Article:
It’s known as Australia’s seafood frontier for good reason.

 

Jutting into the Southern Ocean like a giant tiger tooth, the 2000-kilometre coastline that makes up the Eyre Peninsula is brimming with world-class seafood. 

Southern rock lobster, abalone, blue mussels, prawns, squid, octopus, native Angasi oysters, Bluefin tuna, Hiramasa kingfish and King George whiting are hauled out of these cold waters and grace the menus of some of the best restaurants in the world.

Port Lincoln, the eastern tip of the tooth, is home to big fishing fleets and big money; a booming Bluefin tuna industry that’s given rise to more millionaire’s per capita than anywhere else in Australia. 

It’s just one stop on the Seafood Frontier road trip. The self-guided drive starts in Whyalla, on the east coast, and a swim with giant cuttlefish. It ends, thousands of miles later in the west, at the Head of Bight. In between there are marine tours, deep-sea fishing, whale-watching, swimming with sea lions and diving with great whites. You’ll also discover world-class seafood, cellar doors and oyster sheds.

 

Streaky Bay Jetty

© South Australian Tourism Commission

 

Hotels in the Eyre Peninsula

The Eyre Peninsula isn’t short on hotels, motels, B&Bs and remote beach stays. Most even include whale sightings, crashing waves and the twinkle of a trillion stars at night, free of charge.

Tanonga Luxury Eco Lodges, Charlton Gully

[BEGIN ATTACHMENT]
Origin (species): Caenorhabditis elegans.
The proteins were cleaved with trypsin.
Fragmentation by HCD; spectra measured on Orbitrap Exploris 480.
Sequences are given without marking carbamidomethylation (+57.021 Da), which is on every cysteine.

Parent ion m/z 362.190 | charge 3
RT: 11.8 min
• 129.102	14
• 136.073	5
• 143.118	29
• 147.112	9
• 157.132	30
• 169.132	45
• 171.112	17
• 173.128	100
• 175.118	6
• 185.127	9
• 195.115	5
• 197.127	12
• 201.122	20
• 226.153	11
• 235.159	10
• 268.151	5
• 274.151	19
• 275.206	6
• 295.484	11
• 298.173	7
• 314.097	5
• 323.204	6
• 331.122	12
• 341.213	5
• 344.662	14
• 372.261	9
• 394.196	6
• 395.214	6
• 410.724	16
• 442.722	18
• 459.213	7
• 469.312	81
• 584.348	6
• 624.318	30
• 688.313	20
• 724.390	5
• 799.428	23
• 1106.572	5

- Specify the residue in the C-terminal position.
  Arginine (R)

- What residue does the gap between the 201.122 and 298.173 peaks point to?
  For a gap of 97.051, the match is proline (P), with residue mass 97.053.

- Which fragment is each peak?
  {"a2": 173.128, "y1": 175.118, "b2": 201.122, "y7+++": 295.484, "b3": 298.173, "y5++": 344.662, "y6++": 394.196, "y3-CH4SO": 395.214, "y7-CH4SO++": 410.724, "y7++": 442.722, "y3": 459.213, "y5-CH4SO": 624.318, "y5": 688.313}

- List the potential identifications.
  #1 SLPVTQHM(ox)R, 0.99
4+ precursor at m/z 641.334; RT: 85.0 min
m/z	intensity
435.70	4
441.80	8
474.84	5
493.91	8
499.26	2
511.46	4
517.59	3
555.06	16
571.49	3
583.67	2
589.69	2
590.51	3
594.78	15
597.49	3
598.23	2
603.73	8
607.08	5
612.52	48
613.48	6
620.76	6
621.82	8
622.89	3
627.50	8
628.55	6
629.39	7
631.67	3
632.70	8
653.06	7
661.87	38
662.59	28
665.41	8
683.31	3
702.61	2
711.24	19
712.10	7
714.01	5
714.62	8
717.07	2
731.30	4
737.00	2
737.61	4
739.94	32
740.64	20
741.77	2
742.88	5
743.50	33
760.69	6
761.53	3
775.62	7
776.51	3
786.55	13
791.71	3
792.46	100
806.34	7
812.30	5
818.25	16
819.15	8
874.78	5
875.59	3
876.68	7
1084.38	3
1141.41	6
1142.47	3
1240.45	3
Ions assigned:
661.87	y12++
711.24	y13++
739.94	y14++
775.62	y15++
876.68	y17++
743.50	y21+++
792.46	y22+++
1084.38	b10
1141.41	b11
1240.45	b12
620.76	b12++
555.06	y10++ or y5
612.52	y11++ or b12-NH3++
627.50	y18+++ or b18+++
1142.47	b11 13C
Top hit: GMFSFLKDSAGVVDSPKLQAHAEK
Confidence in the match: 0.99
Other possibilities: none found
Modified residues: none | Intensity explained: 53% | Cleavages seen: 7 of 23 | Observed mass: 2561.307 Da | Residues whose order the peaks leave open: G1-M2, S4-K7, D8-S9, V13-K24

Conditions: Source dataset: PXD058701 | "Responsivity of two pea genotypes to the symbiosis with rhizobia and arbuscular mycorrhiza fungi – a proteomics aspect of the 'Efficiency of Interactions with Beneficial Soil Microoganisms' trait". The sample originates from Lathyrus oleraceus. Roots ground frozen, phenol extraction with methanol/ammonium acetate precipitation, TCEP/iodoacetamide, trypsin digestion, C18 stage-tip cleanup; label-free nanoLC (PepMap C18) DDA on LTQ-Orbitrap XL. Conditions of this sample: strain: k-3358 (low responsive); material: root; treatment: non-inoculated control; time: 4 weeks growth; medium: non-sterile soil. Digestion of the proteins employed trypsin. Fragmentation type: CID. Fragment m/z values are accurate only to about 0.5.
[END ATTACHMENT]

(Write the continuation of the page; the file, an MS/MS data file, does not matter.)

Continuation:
Recharge in luxury at Tanonga Eco Lodges, a stunning retreat about 20-minutes north of Port Lincoln. Set on 100 hectares of native bush teeming with birds and wildlife are two architecturally designed self-contained cottages. Both have a luxuriously deep bath, wood-burning stove and breathtaking views through floor to ceiling glass.

 

Eco cottage on the Eyre Peninsula

© South Australian Tourism Commission

 

Port Lincoln Hotel, Port Lincoln

Port Lincoln Hotel one of the more plush stays in town. The five-star hotel has sweeping views of Boston Bay from its 111-rooms and suites. Plus, a heated pool, fitness centre, three bars, beachside dining, and a casino for those who like a flutter. For tuna boat action, the Marina Hotel on the other side of town has waterfront dining and 11 spacious apartments.

Camel Beach House, Venus Bay

Prefer a coastal escape? Camel Beach House is perched at the edge of pristine wilderness on the west coast’s remote Venus Bay. The two-bedroom architecturally designed eco-stay is miles from anywhere. Its panoramic views offer a front row seat to the Southern Ocean and migrating whales from May to October.

 

eyre peninsula accommodation

© South Australian Tourism Commission

 

Perlubie Sea, Perlubie